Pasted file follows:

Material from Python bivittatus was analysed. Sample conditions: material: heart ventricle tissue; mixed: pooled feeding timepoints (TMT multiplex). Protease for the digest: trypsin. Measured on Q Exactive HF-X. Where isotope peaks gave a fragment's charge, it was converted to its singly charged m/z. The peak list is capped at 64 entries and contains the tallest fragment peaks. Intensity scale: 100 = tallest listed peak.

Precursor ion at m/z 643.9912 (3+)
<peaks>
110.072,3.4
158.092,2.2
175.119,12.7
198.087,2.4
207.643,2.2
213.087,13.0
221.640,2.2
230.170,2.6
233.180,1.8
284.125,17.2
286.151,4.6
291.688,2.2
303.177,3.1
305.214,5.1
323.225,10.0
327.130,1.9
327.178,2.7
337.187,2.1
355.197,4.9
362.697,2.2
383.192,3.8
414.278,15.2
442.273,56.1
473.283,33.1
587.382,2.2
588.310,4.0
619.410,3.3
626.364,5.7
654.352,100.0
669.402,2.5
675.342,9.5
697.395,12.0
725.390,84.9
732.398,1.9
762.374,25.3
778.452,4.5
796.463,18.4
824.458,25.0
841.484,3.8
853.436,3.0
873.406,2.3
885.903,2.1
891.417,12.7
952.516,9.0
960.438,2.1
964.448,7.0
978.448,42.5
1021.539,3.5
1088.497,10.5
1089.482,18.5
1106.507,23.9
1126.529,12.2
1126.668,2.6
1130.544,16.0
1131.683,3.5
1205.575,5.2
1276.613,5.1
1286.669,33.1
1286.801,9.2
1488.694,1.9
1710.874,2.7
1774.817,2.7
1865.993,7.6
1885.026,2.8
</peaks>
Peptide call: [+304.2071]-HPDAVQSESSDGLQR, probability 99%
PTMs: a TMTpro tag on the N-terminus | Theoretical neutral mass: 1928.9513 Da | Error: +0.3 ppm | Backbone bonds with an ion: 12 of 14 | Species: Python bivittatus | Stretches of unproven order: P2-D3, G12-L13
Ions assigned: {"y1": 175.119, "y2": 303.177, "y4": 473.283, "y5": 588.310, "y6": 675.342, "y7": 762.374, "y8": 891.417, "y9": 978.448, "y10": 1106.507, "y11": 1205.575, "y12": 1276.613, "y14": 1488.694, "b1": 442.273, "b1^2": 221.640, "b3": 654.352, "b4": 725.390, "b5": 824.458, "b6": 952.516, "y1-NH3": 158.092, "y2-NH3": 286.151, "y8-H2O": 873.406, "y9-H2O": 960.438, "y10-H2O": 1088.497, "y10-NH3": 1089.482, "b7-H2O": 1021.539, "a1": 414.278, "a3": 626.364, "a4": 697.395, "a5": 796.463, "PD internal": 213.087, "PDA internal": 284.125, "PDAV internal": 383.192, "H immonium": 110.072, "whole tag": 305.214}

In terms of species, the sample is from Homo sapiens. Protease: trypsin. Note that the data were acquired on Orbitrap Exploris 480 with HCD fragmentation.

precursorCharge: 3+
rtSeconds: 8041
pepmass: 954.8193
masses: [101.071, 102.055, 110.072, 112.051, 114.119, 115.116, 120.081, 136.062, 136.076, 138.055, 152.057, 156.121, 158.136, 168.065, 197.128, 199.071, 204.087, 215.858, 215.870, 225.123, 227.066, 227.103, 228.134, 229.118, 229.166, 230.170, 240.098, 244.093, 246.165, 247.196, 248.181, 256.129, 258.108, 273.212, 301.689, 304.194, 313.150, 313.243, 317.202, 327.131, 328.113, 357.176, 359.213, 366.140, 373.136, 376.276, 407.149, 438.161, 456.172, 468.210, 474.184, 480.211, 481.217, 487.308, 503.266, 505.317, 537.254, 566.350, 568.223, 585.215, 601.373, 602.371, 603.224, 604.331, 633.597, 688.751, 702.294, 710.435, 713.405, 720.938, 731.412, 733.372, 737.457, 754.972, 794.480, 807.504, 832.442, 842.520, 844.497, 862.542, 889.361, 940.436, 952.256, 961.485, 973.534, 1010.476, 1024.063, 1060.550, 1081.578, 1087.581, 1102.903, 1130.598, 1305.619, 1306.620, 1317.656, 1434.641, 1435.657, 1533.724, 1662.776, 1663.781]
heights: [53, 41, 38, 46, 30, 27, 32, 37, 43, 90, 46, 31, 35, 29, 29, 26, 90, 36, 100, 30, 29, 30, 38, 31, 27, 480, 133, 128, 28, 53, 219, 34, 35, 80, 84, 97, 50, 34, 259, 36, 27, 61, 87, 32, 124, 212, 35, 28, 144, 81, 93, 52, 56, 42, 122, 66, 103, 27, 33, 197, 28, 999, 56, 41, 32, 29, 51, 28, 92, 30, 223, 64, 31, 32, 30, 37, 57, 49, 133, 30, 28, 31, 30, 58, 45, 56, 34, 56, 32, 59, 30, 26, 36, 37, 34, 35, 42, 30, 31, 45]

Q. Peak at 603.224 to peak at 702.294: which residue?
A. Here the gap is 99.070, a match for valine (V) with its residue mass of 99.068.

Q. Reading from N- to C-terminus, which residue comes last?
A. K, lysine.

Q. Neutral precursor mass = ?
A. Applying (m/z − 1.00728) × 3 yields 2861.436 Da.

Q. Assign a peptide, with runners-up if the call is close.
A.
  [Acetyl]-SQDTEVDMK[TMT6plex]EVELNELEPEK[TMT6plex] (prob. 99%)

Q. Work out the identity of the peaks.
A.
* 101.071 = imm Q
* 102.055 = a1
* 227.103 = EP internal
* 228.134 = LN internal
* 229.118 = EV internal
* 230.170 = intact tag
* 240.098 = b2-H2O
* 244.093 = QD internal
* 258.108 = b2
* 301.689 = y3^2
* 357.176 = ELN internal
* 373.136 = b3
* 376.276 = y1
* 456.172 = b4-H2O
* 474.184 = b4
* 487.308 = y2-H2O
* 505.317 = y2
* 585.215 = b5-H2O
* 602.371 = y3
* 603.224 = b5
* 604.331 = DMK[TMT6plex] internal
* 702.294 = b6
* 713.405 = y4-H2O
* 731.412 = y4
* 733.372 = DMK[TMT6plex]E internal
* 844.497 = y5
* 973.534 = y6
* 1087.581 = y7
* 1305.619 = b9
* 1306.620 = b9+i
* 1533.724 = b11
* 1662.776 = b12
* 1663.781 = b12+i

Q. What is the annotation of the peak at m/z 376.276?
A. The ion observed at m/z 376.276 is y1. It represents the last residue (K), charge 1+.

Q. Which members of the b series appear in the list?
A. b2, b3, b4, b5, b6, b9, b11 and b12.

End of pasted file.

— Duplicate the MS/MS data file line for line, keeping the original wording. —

Material from Python bivittatus was analysed. Sample conditions: material: heart ventricle tissue; mixed: pooled feeding timepoints (TMT multiplex). Protease for the digest: trypsin. Measured on Q Exactive HF-X. Where isotope peaks gave a fragment's charge, it was converted to its singly charged m/z. The peak list is capped at 64 entries and contains the tallest fragment peaks. Intensity scale: 100 = tallest listed peak.

Precursor ion at m/z 643.9912 (3+)
<peaks>
110.072,3.4
158.092,2.2
175.119,12.7
198.087,2.4
207.643,2.2
213.087,13.0
221.640,2.2
230.170,2.6
233.180,1.8
284.125,17.2
286.151,4.6
291.688,2.2
303.177,3.1
305.214,5.1
323.225,10.0
327.130,1.9
327.178,2.7
337.187,2.1
355.197,4.9
362.697,2.2
383.192,3.8
414.278,15.2
442.273,56.1
473.283,33.1
587.382,2.2
588.310,4.0
619.410,3.3
626.364,5.7
654.352,100.0
669.402,2.5
675.342,9.5
697.395,12.0
725.390,84.9
732.398,1.9
762.374,25.3
778.452,4.5
796.463,18.4
824.458,25.0
841.484,3.8
853.436,3.0
873.406,2.3
885.903,2.1
891.417,12.7
952.516,9.0
960.438,2.1
964.448,7.0
978.448,42.5
1021.539,3.5
1088.497,10.5
1089.482,18.5
1106.507,23.9
1126.529,12.2
1126.668,2.6
1130.544,16.0
1131.683,3.5
1205.575,5.2
1276.613,5.1
1286.669,33.1
1286.801,9.2
1488.694,1.9
1710.874,2.7
1774.817,2.7
1865.993,7.6
1885.026,2.8
</peaks>
Peptide call: [+304.2071]-HPDAVQSESSDGLQR, probability 99%
PTMs: a TMTpro tag on the N-terminus | Theoretical neutral mass: 1928.9513 Da | Error: +0.3 ppm | Backbone bonds with an ion: 12 of 14 | Species: Python bivittatus | Stretches of unproven order: P2-D3, G12-L13
Ions assigned: {"y1": 175.119, "y2": 303.177, "y4": 473.283, "y5": 588.310, "y6": 675.342, "y7": 762.374, "y8": 891.417, "y9": 978.448, "y10": 1106.507, "y11": 1205.575, "y12": 1276.613, "y14": 1488.694, "b1": 442.273, "b1^2": 221.640, "b3": 654.352, "b4": 725.390, "b5": 824.458, "b6": 952.516, "y1-NH3": 158.092, "y2-NH3": 286.151, "y8-H2O": 873.406, "y9-H2O": 960.438, "y10-H2O": 1088.497, "y10-NH3": 1089.482, "b7-H2O": 1021.539, "a1": 414.278, "a3": 626.364, "a4": 697.395, "a5": 796.463, "PD internal": 213.087, "PDA internal": 284.125, "PDAV internal": 383.192, "H immonium": 110.072, "whole tag": 305.214}

In terms of species, the sample is from Homo sapiens. Protease: trypsin. Note that the data were acquired on Orbitrap Exploris 480 with HCD fragmentation.

precursorCharge: 3+
rtSeconds: 8041
pepmass: 954.8193
masses: [101.071, 102.055, 110.072, 112.051, 114.119, 115.116, 120.081, 136.062, 136.076, 138.055, 152.057, 156.121, 158.136, 168.065, 197.128, 199.071, 204.087, 215.858, 215.870, 225.123, 227.066, 227.103, 228.134, 229.118, 229.166, 230.170, 240.098, 244.093, 246.165, 247.196, 248.181, 256.129, 258.108, 273.212, 301.689, 304.194, 313.150, 313.243, 317.202, 327.131, 328.113, 357.176, 359.213, 366.140, 373.136, 376.276, 407.149, 438.161, 456.172, 468.210, 474.184, 480.211, 481.217, 487.308, 503.266, 505.317, 537.254, 566.350, 568.223, 585.215, 601.373, 602.371, 603.224, 604.331, 633.597, 688.751, 702.294, 710.435, 713.405, 720.938, 731.412, 733.372, 737.457, 754.972, 794.480, 807.504, 832.442, 842.520, 844.497, 862.542, 889.361, 940.436, 952.256, 961.485, 973.534, 1010.476, 1024.063, 1060.550, 1081.578, 1087.581, 1102.903, 1130.598, 1305.619, 1306.620, 1317.656, 1434.641, 1435.657, 1533.724, 1662.776, 1663.781]
heights: [53, 41, 38, 46, 30, 27, 32, 37, 43, 90, 46, 31, 35, 29, 29, 26, 90, 36, 100, 30, 29, 30, 38, 31, 27, 480, 133, 128, 28, 53, 219, 34, 35, 80, 84, 97, 50, 34, 259, 36, 27, 61, 87, 32, 124, 212, 35, 28, 144, 81, 93, 52, 56, 42, 122, 66, 103, 27, 33, 197, 28, 999, 56, 41, 32, 29, 51, 28, 92, 30, 223, 64, 31, 32, 30, 37, 57, 49, 133, 30, 28, 31, 30, 58, 45, 56, 34, 56, 32, 59, 30, 26, 36, 37, 34, 35, 42, 30, 31, 45]

Q. Peak at 603.224 to peak at 702.294: which residue?
A. Here the gap is 99.070, a match for valine (V) with its residue mass of 99.068.

Q. Reading from N- to C-terminus, which residue comes last?
A. K, lysine.

Q. Neutral precursor mass = ?
A. Applying (m/z − 1.00728) × 3 yields 2861.436 Da.

Q. Assign a peptide, with runners-up if the call is close.
A.
  [Acetyl]-SQDTEVDMK[TMT6plex]EVELNELEPEK[TMT6plex] (prob. 99%)

Q. Work out the identity of the peaks.
A.
* 101.071 = imm Q
* 102.055 = a1
* 227.103 = EP internal
* 228.134 = LN internal
* 229.118 = EV internal
* 230.170 = intact tag
* 240.098 = b2-H2O
* 244.093 = QD internal
* 258.108 = b2
* 301.689 = y3^2
* 357.176 = ELN internal
* 373.136 = b3
* 376.276 = y1
* 456.172 = b4-H2O
* 474.184 = b4
* 487.308 = y2-H2O
* 505.317 = y2
* 585.215 = b5-H2O
* 602.371 = y3
* 603.224 = b5
* 604.331 = DMK[TMT6plex] internal
* 702.294 = b6
* 713.405 = y4-H2O
* 731.412 = y4
* 733.372 = DMK[TMT6plex]E internal
* 844.497 = y5
* 973.534 = y6
* 1087.581 = y7
* 1305.619 = b9
* 1306.620 = b9+i
* 1533.724 = b11
* 1662.776 = b12
* 1663.781 = b12+i

Q. What is the annotation of the peak at m/z 376.276?
A. The ion observed at m/z 376.276 is y1. It represents the last residue (K), charge 1+.

Q. Which members of the b series appear in the list?
A. b2, b3, b4, b5, b6, b9, b11 and b12.